Fig. 3
figure 3

Overall (A, a), disease-free (B, b) and distant failure-free (C, c) survival for each N category as defined by the 8th edition of the AJCC N staging system (A-C) and the proposed N staging system (a-c)

Table 3 Effect of different N stages on the risk of survival outcomes

Intra- and inter-observer variation of cervical rCAI assessment

Based on a power calculation (≥ 80% power to detect significant discordance in cervical rCAI), 80 cases were randomly selected for intra- and inter-observer assessment. The intra- and inter-observer kappa for cervical rCAI was 0.812 and 0.757, respectively.


For head and neck squamous cell carcinoma, such as the cancer of oral cavity, oropharynx, hypopharynx and larynx, carotid artery involvement by primary tumor masses has been classified as T4b disease and is considered an unresectable disease based on the NCCN guideline [25]. For NPC, a unique type of head and neck cancer typically treated with radiotherapy, the impact of carotid artery involvement by cervical lymphadenopathy on the prognosis warrants thorough investigation.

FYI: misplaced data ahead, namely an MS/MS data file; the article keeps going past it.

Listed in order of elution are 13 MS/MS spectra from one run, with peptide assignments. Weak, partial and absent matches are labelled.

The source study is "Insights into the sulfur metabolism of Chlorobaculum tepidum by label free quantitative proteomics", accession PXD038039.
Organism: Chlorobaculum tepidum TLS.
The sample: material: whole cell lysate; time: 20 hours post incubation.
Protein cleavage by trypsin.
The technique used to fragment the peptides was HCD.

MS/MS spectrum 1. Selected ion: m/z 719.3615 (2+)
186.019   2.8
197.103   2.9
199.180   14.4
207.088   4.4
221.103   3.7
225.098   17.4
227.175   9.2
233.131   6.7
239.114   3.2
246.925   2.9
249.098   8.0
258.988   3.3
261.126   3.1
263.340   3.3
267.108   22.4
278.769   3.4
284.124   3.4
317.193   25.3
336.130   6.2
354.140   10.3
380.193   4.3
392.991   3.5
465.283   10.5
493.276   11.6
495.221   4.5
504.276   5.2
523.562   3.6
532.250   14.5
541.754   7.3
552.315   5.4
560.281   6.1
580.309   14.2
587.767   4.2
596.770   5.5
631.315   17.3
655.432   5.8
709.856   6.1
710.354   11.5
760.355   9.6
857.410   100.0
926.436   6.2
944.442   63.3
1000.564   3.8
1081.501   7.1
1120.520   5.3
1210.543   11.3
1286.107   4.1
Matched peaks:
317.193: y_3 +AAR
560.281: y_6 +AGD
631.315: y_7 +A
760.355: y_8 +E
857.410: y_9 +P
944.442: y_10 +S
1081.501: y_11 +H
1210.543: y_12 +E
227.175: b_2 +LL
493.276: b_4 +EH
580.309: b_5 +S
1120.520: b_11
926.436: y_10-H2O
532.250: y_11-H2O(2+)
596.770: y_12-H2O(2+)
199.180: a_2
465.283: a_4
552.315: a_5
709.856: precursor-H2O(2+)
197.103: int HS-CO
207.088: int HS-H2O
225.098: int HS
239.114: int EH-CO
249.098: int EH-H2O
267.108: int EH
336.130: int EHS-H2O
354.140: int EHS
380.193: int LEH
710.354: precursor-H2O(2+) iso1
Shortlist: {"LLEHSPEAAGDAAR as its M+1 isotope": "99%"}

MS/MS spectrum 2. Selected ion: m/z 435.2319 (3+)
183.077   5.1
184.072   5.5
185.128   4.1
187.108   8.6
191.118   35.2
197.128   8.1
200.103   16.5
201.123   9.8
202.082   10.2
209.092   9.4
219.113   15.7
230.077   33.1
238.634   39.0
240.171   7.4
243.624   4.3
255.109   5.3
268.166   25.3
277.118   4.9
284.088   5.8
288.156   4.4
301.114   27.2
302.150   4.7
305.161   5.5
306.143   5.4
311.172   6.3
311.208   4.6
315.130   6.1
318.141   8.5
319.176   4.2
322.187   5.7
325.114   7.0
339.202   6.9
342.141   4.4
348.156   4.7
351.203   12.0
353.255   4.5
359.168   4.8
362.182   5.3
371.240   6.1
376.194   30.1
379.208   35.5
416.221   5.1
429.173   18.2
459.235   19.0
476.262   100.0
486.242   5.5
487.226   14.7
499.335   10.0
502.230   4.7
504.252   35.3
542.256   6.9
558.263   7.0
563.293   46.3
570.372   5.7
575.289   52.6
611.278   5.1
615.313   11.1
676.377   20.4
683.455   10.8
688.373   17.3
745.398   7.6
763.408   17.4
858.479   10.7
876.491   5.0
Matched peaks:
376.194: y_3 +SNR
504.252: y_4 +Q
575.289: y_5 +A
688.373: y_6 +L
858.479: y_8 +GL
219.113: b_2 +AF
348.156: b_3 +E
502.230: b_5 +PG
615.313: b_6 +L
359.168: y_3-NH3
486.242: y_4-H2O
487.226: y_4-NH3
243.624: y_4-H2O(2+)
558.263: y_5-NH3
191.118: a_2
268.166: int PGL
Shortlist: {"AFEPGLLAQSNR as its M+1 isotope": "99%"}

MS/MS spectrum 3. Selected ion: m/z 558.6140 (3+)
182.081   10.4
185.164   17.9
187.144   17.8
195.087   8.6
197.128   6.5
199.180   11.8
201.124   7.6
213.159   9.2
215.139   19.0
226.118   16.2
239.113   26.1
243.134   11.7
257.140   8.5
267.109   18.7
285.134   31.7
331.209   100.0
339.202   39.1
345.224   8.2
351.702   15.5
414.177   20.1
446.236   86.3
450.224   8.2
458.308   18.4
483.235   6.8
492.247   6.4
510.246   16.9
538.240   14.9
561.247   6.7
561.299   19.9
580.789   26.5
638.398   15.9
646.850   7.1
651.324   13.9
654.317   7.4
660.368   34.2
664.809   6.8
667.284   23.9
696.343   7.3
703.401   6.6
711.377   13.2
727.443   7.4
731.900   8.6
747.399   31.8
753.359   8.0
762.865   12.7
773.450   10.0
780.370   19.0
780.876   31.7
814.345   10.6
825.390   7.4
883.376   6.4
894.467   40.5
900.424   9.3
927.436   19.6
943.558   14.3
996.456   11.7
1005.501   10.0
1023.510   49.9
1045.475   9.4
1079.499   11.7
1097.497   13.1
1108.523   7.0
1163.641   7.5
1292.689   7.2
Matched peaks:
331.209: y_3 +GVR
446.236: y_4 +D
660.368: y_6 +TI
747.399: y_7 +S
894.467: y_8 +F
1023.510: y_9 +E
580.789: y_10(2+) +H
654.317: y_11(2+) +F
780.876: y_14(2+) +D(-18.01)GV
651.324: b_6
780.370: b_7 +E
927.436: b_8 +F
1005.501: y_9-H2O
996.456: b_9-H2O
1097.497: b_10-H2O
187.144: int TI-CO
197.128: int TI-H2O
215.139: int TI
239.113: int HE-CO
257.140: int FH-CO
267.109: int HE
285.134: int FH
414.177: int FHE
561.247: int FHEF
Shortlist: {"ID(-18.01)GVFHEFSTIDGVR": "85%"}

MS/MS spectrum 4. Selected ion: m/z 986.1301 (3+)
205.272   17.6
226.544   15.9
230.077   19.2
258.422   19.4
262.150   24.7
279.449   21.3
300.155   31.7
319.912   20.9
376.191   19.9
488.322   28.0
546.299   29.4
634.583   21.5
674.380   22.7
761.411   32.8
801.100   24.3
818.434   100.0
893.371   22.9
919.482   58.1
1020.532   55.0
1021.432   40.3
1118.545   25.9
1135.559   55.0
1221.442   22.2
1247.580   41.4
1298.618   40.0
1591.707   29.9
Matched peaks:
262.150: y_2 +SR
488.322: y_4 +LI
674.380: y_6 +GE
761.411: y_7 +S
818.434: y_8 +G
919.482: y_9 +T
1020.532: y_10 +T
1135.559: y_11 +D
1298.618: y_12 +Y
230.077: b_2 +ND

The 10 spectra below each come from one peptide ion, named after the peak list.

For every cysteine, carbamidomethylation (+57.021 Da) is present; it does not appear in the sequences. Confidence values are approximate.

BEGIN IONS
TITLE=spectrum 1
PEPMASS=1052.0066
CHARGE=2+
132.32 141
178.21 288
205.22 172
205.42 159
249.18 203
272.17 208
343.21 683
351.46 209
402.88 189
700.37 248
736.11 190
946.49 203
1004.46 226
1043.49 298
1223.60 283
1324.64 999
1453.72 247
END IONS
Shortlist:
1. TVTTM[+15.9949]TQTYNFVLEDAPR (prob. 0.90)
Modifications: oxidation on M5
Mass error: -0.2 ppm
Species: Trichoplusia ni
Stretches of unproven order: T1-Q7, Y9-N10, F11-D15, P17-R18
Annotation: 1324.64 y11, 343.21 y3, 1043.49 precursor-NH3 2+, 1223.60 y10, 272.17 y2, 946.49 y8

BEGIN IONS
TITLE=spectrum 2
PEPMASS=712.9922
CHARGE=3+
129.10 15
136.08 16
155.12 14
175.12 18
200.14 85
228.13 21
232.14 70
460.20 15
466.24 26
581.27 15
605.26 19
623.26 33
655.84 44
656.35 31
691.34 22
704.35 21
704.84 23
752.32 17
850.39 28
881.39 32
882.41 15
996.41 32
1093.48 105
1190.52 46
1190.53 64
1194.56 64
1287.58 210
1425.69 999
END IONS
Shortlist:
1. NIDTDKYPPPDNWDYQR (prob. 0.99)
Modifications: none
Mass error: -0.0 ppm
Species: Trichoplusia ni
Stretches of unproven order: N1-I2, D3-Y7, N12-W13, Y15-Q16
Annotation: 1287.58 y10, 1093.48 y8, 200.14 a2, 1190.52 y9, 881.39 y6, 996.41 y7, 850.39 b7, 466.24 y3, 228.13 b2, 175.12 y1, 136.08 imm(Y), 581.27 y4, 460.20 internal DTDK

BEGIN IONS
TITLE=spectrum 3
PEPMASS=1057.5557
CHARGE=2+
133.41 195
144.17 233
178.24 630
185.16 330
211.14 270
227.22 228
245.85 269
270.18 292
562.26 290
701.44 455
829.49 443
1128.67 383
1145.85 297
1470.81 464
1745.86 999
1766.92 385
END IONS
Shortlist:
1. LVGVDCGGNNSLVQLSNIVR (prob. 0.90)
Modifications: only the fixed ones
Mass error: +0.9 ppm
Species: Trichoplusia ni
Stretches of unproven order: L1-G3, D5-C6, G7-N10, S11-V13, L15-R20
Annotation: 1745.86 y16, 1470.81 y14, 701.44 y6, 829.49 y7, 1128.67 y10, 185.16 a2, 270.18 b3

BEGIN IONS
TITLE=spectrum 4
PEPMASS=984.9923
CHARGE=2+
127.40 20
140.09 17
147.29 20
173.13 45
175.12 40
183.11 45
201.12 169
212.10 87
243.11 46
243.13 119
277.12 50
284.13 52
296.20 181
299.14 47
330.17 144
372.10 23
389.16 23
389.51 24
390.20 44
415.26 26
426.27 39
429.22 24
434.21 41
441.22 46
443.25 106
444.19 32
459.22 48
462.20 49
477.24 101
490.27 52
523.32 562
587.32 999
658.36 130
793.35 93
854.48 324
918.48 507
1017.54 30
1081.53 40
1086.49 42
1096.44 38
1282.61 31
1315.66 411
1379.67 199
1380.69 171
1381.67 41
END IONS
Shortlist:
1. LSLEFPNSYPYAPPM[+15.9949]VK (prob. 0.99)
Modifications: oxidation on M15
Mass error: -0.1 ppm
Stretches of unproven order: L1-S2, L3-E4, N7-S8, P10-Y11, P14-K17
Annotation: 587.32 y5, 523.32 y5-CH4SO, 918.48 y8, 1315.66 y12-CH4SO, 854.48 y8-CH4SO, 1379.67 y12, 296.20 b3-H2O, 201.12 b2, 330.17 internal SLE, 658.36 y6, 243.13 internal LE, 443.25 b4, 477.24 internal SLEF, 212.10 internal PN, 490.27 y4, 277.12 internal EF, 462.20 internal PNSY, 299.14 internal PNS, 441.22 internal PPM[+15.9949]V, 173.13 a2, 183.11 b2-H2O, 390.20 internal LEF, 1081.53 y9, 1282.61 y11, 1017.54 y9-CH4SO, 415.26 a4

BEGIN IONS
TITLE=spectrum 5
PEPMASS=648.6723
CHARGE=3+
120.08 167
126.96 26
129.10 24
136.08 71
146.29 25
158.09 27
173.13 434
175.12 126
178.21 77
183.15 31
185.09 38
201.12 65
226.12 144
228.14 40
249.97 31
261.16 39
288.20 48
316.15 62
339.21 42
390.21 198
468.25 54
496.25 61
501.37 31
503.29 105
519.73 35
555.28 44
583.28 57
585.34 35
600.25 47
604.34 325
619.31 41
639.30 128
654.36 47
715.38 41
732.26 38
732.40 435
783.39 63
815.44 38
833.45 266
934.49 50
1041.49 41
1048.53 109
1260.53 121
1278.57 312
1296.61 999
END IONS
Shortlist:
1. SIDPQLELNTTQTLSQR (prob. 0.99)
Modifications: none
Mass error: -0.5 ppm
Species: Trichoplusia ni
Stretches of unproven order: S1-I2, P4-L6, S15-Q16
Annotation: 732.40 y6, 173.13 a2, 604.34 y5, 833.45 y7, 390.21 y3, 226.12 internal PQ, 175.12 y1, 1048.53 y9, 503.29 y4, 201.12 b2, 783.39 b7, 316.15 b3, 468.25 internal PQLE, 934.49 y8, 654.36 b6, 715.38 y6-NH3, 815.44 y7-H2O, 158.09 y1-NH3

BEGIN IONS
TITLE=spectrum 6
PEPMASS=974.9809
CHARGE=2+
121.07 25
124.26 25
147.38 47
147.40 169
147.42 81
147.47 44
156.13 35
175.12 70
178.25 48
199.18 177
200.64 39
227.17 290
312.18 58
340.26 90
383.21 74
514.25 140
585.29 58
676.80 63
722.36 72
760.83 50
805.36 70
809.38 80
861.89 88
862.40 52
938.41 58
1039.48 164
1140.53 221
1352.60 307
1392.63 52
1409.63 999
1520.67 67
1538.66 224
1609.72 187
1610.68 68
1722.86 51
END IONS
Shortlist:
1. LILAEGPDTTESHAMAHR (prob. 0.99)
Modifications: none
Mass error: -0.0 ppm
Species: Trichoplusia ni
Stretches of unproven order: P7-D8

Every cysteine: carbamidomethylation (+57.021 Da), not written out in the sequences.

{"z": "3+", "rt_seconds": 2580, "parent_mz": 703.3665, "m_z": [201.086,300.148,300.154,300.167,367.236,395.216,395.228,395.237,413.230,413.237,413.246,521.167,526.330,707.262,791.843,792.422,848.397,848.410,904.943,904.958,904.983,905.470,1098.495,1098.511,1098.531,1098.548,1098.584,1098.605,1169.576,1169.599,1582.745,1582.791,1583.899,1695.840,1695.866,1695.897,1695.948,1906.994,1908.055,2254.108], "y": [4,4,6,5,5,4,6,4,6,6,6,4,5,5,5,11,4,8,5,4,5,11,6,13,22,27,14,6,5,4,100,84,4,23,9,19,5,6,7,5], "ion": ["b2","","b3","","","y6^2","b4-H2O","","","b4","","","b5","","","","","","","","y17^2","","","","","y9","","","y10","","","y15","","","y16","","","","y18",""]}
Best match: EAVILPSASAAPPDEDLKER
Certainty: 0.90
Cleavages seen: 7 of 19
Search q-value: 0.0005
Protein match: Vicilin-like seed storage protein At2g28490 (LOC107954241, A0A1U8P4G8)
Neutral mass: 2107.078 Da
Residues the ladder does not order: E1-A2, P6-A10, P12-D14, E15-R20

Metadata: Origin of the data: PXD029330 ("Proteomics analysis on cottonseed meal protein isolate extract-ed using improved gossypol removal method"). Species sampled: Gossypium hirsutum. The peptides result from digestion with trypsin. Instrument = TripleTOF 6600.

For the first time, we observed a high incidence of cervical rCAI (42.3%) in patients with NPC and nodal metastasis. Cervical rCAI was only identified at level II, III and IV by metastatic lymph nodes, probably due to their location around the carotid artery [12, 26]. We further described the relationship between the cervical rCAI and NPC patients’ survival, and found that it is a predominant independent indicator for DFS and DFFS in NPC patients, outweighing other nodal features, such as laterality, size, CNN and rENE.